Well-Crafted: A Family Heirloom Homestead in Rural Oregon

A pair of artists and entrepreneurs lives a handcrafted life on a family heirloom homestead in rural Oregon.

| May/June 2014

  • Antique Collectibles and Crafts
    A display of collected antiques, handmade pom-pom crafts and dried herbs sit on top of a rescued wine barrel inside the entry door.
    Photo by Barry Rustin
  • Crystal, the Miniature Donkey Grazes Outside
    Cara and Jason’s donkey, Crystal, enjoys munching on some grass at dusk.
    Photo by Barry Rustin
  • View of the Hibbs' Backyard Firepit
    A backyard firepit makes appreciating the expansive views easy nearly year-round in Oregon’s mild climate.
    Photo by Barry Rustin
  • Patio with Raised Garden Beds
    A patio made of concrete pavers is the perfect place for raised beds and for the chickens to roam. Jason and Cara grow green beans, onions, tomatoes, rhubarb, carrots, strawberries, potatoes, basil, squash, zucchini, marion berries, blueberries, eggplants and more in their gardens.
    Photo by Barry Rustin
  • Homemade Dining Room Table
    Jason built the dining room table out of scraps of wood from the local Habitat for Humanity ReStore.
    Photo by Barry Rustin
  • Jason and Cara Hibbs Infront of their Home
    Jason and Cara Hibbs live in a rural Oregon house Cara’s dad built.
    Photo by Barry Rustin
  • Eat-in Dining Nook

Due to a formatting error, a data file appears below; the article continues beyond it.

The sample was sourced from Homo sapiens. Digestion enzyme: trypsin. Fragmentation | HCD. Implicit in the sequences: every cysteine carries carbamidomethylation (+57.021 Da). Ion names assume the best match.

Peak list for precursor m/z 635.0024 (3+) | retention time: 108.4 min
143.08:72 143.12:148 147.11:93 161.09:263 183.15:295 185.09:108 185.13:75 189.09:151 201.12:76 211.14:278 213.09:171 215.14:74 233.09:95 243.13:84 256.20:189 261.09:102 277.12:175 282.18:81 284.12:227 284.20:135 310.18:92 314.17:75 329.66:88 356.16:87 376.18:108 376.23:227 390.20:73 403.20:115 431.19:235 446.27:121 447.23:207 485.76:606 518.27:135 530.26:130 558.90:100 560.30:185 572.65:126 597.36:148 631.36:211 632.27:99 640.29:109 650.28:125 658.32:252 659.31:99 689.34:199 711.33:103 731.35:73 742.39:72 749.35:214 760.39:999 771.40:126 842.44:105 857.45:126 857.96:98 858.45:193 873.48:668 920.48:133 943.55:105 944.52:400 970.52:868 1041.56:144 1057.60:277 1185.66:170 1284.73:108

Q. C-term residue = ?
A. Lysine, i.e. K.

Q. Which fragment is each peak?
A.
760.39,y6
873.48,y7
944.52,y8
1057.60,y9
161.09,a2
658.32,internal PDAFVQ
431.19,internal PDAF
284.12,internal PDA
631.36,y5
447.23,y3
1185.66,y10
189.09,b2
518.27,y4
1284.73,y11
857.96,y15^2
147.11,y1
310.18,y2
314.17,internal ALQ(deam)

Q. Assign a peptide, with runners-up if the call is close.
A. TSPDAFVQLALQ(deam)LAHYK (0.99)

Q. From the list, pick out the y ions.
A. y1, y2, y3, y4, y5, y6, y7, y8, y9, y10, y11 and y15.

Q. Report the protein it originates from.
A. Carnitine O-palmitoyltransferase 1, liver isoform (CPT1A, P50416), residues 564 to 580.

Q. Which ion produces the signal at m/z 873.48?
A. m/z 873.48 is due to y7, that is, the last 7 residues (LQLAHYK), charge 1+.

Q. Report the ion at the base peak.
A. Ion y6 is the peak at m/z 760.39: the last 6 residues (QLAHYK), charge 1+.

The efficient kitchen includes a light-filled, eat-in dining nook, lots of cabinet space and a hanging pot rack.
    Photo by Barry Rustin
  • Screen Printed Pillow Accents Living Room Design
    In the living room, a planter and large window seat connect the home to its surroundings, while antique furnishings and décor lend personality to the home.
    Photo by Barry Rustin
  • Simple Master Bedroom Design
    In the master bedroom, handlaid ceiling planks, a remarkable ceiling line and a half-moon window create interest, while a soft curtain on a four-poster bed brings softness and romance.
    Photo by Barry Rustin
  • Cara Hibbs in Her Screenprinting Studio
    Cara works on her screen printing machine in the couple’s backyard studio.
    Photo by Barry Rustin
  • Mason Jar Screen Print Design on Organic Cotton Bag
    Organic cotton lunch sack from Oh Little Rabbit.
    Photo by Craig Paulsen
  • Screen Printed Organic Cotton Lunch Sacks
    The couple prints a variety of illustrations onto organic cotton lunch sacks.
    Photo by Craig Paulsen
  • Organic Dyes and Squeegees Used in Screen Printing
    Cara and Jason screen print their original illustrations on a wide range of cloth housewares.
    Photo by Craig Paulsen
  • Cara and Jason Relaxing in their Well-Lit Living Room
    High ceilings, huge windows overlooking a beautiful view and built-in shelving makes the living room bright and inviting.
    Photo by Barry Rustin

  • Antique Collectibles and Crafts
  • Crystal, the Miniature Donkey Grazes Outside
  • View of the Hibbs' Backyard Firepit
  • Patio with Raised Garden Beds
  • Homemade Dining Room Table
  • Jason and Cara Hibbs Infront of their Home
  • Eat-in Dining Nook
  • Screen Printed Pillow Accents Living Room Design
  • Simple Master Bedroom Design
  • Cara Hibbs in Her Screenprinting Studio
  • Mason Jar Screen Print Design on Organic Cotton Bag
  • Screen Printed Organic Cotton Lunch Sacks